Jan. 8 (Bloomberg) -- Iron-ore swaps rose to the highest in 14 months as China’s accelerating economy boosts demand for the raw material at a time when weather conditions threaten to hinder shipments to the world’s largest importer.
January contracts gained 1.3 percent to $152 a dry metric ton, the highest since October 2011, according to GFI Group Inc. China’s economy will expand for at least the next six months, reversing seven straight quarters of contraction, according to 36 economists’ forecasts compiled by Bloomberg. The nation buys about 65 percent of the world’s seaborne iron ore.
Cargoes at the Chinese port of Tianjin surged 78 percent since the start of September when the world’s second-largest economy announced $158 billion in spending on projects from subways to sewers. The spending plans and the inauguration of a new leadership in China are boosting confidence among traders while supply of the raw material is “tight” because of declining shipments from India, said Simon Hardy, a London-based broker of the swaps at SSY Futures Ltd.
“It’s something that pepped the market up a little bit and it’s continued,” Hardy said by phone today. “We’ve had steel prices rising rapidly and constantly and there’s a certain amount of restocking that goes on before a Chinese New Year.”
Ore at Tianjin with 62 percent iron content, the benchmark used to settle swaps, gained 37 percent to $158.50 a ton since the start of last month, according to The Steel Index Ltd. It may advance to $170 within the next several months, Deutsche Bank AG analysts led by Michael Lewis in London said in an e-mailed report today. Steel reinforcement-bar futures traded in Shanghai gained 13 percent since the start of December to 3,998 yuan ($642) a ton.
Port inventories plunged 24 percent since the end of August to 72.97 million tons, within 3.4 percent of a more-than two-year low, according to researcher Beijing Antaike Information Development Co. China typically restocks in January before the lunar New Year, according to Kerry Deal, head of iron-ore and bulk derivatives at Jefferies Hong Kong Ltd.
Steel mills in the country, the world’s largest producer, need to import iron ore because domestic mines shut down for the winter, said Jamie Pearce, SSY’s head of iron ore and freight in Singapore. China is experiencing its coldest winter in 28 years, the country’s weather agency said Jan. 6.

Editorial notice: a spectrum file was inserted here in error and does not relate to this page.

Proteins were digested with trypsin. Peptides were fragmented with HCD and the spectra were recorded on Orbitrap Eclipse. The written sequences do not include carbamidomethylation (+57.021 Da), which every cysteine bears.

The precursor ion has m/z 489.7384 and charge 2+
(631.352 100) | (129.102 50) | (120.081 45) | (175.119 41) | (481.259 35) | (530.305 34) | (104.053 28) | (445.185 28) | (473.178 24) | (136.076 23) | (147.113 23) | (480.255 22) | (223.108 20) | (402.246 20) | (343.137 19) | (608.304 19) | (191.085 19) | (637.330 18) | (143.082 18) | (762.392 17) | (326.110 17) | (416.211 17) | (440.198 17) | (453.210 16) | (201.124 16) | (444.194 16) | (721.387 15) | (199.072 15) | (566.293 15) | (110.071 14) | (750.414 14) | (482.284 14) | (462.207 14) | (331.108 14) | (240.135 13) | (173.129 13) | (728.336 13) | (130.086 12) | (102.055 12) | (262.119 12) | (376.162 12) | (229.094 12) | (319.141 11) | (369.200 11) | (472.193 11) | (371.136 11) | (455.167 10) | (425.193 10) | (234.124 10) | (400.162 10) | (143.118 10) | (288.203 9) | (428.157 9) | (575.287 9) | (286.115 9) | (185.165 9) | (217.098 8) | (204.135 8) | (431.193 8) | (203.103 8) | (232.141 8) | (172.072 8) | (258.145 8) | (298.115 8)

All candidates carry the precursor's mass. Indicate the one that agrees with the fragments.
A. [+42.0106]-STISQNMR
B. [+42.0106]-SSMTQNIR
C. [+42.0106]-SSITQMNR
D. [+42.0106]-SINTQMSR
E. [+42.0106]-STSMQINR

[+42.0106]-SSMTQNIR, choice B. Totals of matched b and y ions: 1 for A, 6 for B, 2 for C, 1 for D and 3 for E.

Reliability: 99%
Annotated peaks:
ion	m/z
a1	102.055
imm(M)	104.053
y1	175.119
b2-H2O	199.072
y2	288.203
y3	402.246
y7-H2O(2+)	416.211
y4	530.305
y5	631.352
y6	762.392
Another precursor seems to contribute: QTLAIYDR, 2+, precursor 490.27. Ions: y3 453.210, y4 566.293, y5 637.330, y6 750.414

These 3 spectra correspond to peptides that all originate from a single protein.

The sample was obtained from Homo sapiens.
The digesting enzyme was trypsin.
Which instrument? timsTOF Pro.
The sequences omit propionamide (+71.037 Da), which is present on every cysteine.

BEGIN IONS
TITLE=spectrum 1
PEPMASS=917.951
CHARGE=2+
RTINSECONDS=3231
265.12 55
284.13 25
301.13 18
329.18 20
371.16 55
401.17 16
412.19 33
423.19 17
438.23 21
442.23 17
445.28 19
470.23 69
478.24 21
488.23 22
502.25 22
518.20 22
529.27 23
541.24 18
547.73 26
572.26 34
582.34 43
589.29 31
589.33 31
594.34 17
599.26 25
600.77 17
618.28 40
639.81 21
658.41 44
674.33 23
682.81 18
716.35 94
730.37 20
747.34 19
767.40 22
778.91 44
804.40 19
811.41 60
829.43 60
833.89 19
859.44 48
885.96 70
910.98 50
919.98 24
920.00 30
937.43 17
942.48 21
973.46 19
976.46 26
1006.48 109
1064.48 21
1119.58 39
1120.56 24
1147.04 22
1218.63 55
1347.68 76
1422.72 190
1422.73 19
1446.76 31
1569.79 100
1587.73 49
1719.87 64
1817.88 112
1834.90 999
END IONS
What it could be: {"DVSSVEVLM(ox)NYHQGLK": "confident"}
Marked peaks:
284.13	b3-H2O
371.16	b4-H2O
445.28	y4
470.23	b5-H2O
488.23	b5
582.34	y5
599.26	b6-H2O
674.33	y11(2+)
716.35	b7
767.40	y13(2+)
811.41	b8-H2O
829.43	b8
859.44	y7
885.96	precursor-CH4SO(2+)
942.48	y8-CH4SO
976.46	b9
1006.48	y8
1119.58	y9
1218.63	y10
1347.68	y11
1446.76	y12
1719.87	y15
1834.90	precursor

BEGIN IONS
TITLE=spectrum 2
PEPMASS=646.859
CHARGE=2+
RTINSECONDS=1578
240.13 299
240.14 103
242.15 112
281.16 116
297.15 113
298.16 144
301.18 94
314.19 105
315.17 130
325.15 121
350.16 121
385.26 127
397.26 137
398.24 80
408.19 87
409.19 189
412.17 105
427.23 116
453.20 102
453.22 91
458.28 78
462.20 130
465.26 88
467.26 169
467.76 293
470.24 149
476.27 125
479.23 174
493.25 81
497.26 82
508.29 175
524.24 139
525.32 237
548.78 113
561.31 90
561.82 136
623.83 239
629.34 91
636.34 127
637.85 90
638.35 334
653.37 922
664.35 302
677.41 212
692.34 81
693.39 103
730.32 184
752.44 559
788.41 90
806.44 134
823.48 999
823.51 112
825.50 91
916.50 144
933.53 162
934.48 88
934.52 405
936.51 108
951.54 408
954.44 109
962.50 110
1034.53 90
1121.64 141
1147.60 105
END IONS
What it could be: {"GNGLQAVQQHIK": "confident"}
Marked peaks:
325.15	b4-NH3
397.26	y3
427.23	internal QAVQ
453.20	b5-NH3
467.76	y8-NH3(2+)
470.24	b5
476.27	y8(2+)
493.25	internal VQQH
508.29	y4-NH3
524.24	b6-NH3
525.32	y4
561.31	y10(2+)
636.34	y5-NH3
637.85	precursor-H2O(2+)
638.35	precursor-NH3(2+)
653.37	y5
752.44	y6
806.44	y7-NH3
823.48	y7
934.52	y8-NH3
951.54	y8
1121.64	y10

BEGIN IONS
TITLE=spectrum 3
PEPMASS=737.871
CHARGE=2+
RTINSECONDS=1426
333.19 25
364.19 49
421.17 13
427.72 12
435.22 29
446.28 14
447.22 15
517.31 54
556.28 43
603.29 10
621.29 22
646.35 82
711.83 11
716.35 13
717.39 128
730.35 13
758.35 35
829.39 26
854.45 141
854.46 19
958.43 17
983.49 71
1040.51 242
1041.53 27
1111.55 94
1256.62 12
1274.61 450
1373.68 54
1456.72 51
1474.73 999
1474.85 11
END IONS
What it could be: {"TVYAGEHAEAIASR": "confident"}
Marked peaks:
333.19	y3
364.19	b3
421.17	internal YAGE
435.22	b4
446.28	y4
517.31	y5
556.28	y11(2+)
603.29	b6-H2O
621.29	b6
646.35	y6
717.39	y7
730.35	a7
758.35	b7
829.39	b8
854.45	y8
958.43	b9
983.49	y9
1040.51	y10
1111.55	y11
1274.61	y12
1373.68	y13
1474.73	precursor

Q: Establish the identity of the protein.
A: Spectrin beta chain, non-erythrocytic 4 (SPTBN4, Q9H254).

At the same time, Tropical Cyclone Freda was the second major storm to hit the South Pacific region last month. Cyclones in northwestern Australia disrupted iron ore shipments last January. The season for the storms in the country that supplies the most iron ore normally runs to April from November.
Trading in iron-ore swaps and options more than doubled last year to 127 million tons, with about 11 million tons changing hands in December, according to The Steel Index. The contracts are used to hedge price swings and bet on Chinese steel demand.
Shipping rates for the commodity may also gain in the “longer-term” because of China’s strengthening economy and slowing fleet growth, according to Deutsche Bank.
The fleet of Capesizes hauling 160,000 tons of iron ore will add 5 percent this year to a record 298.5 million deadweight tons, down from 13 percent growth last year, according to Clarkson Plc, the world’s largest shipbroker. Owners ordered too many ships when rates peaked in 2008.
Daily earnings for the vessels jumped 12 percent to $6,157 today, the biggest gain since Oct. 23, according to the Baltic Exchange, the London-based publisher of shipping rates. That’s still down 58 percent in the past year and below average operating costs of $7,758 a day, accountant Moore Stephens LLP estimates.
The Baltic Dry Index, a broader gauge of commodity shipping costs that includes ships smaller than Capesizes, climbed 3.1 percent to 734, exchange figures show. Panamax rates added 1.9 percent to $5,401 a day, Supramaxes gained 0.1 percent to $7,736, and Handysizes fell 0.1 percent to $6,577, according to the bourse.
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